By: Dr. Earl J. Campazzi, Jr., Special for the Civic Association — At first glance, it appears that the Town of Palm Beach Fire-Rescue is trying to put itself out of business. Not so, according to Division Chief Sean Baker. Rather, they are expanding their community services to educate the public on how to prevent emergencies.
The Palm Beach Civic Association asked me to tell you about these programs to companion with the Civic Association Fire Safety brochure. The brochure, produced by the Civic Association with advice from Palm Beach Fire-Rescue, was the idea of George Cohon, Civic Association Director, and is being mailed to residents this week. It’s sponsored by Bruce Gendelman Insurance Services.
The brochure is also available to the public on the Civic Association website as a PDF download [CLICK HERE]. This year, the Civic Association is celebrating 75 years of informing and assisting the residents of Palm Beach.
PB Fire-Rescue has four major public education initiatives in addition to its emergency duties:
1. Fall Prevention
2. Increase the use of Automatic External Defibrillators
3. No appointment needed blood pressure and pulse checks at all three fire stations
4. A January 12 “brown bag” health fair at all fire stations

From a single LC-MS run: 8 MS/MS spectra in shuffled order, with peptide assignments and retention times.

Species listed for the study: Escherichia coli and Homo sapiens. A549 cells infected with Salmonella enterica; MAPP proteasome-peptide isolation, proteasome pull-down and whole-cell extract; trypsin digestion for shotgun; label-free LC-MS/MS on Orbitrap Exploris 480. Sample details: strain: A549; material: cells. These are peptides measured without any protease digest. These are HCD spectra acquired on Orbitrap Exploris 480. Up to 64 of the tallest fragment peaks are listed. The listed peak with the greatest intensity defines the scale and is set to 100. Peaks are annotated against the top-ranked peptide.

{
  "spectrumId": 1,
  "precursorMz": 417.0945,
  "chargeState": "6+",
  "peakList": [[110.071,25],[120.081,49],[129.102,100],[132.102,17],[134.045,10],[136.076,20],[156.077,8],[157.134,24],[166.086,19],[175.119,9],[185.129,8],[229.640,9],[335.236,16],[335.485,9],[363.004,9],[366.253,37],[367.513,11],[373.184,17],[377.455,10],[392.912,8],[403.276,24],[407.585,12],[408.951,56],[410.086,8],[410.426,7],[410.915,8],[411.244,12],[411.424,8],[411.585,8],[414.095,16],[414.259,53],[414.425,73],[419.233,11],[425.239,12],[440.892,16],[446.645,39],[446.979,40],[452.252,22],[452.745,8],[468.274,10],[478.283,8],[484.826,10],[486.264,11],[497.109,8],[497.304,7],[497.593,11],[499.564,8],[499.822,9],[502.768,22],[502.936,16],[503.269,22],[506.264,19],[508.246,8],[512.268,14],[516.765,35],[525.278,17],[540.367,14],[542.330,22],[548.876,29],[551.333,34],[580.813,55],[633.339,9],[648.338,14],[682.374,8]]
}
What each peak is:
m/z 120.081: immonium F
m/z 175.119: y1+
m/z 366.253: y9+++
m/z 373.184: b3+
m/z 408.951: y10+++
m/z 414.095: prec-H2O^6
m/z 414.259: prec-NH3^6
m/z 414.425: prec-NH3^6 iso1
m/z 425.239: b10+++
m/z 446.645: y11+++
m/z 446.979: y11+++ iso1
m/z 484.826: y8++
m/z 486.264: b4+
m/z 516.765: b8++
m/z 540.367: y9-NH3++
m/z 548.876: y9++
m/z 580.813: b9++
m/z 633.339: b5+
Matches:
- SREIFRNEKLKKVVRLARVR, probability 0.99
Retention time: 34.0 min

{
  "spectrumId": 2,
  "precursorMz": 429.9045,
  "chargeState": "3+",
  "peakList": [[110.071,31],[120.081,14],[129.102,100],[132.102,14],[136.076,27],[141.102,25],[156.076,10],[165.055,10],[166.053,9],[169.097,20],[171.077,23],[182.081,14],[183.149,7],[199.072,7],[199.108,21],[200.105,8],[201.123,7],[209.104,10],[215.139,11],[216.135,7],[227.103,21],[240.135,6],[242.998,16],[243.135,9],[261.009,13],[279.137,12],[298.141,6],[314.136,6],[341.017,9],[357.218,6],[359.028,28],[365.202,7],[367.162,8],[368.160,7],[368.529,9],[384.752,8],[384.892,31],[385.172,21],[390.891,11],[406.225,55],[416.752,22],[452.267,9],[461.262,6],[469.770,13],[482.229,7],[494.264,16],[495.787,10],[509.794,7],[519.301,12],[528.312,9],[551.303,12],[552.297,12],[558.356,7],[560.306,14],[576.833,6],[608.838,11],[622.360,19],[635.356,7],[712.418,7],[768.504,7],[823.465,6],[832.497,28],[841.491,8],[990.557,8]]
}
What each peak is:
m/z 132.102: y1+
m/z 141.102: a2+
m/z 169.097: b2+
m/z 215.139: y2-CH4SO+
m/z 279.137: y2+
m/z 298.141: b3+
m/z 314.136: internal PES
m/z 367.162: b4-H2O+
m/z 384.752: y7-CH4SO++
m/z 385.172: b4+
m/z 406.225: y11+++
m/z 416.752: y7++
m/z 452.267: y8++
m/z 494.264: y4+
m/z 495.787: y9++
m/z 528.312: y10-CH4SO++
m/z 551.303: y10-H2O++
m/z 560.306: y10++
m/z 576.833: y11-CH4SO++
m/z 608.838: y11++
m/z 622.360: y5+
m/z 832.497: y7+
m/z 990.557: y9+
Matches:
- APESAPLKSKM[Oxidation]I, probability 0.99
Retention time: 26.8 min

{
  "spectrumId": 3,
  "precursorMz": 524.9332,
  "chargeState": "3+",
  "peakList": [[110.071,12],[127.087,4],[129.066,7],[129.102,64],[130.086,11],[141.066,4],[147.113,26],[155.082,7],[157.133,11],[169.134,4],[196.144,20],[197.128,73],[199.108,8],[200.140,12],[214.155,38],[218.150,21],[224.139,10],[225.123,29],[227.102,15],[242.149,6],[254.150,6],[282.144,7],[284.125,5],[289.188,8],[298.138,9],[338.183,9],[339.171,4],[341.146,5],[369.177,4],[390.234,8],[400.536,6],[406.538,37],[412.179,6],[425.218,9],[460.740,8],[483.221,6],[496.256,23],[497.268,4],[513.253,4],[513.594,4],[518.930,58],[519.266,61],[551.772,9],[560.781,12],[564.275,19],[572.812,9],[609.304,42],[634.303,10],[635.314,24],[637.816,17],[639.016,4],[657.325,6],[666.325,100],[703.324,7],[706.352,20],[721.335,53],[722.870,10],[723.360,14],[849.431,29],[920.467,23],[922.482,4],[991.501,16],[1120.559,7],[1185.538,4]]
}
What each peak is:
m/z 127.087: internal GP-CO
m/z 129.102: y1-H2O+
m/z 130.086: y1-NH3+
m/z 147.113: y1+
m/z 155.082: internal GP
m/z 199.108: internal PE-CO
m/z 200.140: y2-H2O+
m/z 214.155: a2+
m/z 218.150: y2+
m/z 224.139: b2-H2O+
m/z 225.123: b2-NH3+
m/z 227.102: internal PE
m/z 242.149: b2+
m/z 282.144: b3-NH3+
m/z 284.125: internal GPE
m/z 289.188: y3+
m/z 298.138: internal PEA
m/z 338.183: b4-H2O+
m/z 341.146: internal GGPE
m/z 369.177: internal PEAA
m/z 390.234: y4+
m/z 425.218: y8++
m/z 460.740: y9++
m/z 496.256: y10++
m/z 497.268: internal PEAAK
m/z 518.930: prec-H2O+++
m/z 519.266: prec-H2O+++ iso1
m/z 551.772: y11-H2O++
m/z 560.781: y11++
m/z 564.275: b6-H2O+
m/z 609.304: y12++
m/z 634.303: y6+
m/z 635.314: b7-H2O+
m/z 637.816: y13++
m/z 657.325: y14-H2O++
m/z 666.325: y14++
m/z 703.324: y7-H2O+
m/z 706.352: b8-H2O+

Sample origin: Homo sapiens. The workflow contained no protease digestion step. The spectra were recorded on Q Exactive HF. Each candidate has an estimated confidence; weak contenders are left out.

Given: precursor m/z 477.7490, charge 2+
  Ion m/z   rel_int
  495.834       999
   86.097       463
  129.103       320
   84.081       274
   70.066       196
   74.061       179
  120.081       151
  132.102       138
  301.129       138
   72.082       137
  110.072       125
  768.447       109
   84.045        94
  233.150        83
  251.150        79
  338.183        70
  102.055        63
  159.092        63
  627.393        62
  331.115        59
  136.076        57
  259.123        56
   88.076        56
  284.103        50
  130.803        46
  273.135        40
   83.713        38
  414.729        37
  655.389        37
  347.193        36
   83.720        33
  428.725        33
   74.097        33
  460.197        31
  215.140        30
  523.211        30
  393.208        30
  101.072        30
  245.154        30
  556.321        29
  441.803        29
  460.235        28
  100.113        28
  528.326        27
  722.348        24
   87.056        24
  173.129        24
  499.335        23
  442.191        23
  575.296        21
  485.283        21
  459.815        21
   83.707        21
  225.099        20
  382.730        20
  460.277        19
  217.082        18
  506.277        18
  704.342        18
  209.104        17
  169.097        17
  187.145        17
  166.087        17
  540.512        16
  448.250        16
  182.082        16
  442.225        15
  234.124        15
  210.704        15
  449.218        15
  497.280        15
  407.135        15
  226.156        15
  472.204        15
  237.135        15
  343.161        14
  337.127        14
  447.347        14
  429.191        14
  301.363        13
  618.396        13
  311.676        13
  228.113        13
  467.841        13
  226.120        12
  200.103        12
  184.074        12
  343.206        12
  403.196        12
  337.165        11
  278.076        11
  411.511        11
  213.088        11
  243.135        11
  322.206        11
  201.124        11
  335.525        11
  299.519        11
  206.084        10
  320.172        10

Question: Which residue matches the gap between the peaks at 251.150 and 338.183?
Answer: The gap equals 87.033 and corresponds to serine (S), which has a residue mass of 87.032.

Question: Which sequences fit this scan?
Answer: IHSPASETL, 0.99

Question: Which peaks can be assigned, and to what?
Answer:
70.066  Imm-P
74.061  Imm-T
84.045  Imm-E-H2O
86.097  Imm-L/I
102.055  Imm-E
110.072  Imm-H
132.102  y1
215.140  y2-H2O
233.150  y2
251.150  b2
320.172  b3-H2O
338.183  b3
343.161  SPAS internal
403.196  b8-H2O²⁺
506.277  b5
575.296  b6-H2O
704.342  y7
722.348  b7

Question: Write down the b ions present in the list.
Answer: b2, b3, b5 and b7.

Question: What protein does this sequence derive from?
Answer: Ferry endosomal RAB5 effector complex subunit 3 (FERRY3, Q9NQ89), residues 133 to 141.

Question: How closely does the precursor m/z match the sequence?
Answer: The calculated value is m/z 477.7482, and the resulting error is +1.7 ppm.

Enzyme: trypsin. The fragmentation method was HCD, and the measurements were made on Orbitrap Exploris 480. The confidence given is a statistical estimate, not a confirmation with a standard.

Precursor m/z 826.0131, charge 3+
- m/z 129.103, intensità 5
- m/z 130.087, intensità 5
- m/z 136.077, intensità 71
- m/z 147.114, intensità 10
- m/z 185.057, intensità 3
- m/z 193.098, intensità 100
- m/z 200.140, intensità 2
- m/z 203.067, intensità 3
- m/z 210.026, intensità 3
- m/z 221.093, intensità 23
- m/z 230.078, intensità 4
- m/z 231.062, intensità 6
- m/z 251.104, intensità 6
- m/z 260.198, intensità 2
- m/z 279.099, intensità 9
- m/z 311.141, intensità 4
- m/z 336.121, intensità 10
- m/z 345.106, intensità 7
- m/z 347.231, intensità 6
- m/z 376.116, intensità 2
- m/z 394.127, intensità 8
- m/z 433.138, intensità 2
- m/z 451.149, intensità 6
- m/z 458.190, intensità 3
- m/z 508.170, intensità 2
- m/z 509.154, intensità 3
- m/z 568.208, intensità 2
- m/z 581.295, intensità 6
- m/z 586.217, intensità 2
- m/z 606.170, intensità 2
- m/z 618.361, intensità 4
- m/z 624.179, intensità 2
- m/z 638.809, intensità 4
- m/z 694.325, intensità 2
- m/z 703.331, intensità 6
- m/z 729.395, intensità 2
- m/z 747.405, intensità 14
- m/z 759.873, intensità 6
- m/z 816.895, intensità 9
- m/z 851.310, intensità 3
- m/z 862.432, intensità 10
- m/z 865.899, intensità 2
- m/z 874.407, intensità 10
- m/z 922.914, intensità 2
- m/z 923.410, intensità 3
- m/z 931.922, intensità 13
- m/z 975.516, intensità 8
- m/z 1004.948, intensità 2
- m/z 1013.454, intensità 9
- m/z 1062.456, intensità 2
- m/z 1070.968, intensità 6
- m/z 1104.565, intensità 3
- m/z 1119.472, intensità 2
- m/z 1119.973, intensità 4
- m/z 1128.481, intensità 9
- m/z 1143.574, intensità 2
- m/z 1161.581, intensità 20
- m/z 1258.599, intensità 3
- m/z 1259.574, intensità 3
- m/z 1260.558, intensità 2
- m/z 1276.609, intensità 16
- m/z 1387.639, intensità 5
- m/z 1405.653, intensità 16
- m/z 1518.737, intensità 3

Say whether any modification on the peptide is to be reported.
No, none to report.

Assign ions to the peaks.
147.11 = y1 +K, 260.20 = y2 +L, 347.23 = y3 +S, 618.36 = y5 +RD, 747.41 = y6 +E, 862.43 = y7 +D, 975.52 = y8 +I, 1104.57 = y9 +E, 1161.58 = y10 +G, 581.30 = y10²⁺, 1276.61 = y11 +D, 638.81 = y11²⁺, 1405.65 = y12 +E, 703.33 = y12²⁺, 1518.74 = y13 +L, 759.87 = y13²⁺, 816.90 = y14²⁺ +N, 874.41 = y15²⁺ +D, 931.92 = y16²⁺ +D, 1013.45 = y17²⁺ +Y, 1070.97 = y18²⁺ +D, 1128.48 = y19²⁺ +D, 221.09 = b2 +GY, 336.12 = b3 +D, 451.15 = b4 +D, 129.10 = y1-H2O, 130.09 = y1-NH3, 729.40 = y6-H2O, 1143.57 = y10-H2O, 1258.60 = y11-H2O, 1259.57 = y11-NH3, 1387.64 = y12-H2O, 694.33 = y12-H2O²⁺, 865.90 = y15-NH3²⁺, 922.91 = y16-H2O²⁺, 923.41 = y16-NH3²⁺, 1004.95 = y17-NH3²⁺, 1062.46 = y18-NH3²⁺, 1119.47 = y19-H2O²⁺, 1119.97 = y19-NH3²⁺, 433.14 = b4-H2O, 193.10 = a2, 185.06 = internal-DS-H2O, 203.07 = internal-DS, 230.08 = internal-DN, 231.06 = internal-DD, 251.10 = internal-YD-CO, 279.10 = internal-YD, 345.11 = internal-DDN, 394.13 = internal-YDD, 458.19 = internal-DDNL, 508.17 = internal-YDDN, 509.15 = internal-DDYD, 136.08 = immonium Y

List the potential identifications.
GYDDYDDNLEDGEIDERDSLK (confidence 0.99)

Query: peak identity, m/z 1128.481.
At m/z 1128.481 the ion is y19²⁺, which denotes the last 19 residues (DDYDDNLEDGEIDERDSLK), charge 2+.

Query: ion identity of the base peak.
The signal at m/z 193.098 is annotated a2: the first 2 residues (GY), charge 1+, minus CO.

For healthy Palm Beachers, falling is your number one health risk. It might surprise you that head injury from falls is, by far, the most frequent injury seen at St. Mary’s Trauma Center. For PB Fire-Rescue, falls are the second most frequent type of call behind “sick” calls which is a very broad category.
One easy way to decrease your risk of falling is by calling Cesar Lora at 561-227-5420, the PB Fire-Rescue Community Education Coordinator. A little known benefit of living in Palm Beach is that Fire-Rescue will walk through your home and make fall risk recommendations specifically for you. I have priced this service with local home nursing agencies. It is a $175 value; but, our Fire-Rescue offers this service for free to residents.
Only 127 out of approximately 5,000 PB homes have AEDs. AEDs provide a shock that can “restart” the heart especially if it used in the first couple of minutes that your loved one is unconscious. According to ScienceDaily , AEDs almost triple the chance for survival (2.7x).
PB Fire-Rescue has an extraordinary response time of four minutes (average) compared to the national average of fifteen minutes . However, the real problem when your heart stops is that your brain does not get oxygen from blood circulation. A simple way to realize the minute-to-minute necessity of oxygen to the brain is to time yourself holding your breath. Virtually no one can hold their breath for four+ minutes, so it makes sense for everyone to have an AED in their home.
If you register your AED with Fire-Rescue, they will teach you how easy it is to use this device. You simply put a big sticky pad on the patient’s chest and another on their back, stand back and press the button. AEDs monitor the patient’s heart though their pads and will only shock if needed.
Fire-Rescue will also track and advise you when the batteries and pads expire and need replacement. Neither the Town nor I sell AEDs which cost approximately $1,200, so there is no conflict of interest in this advice.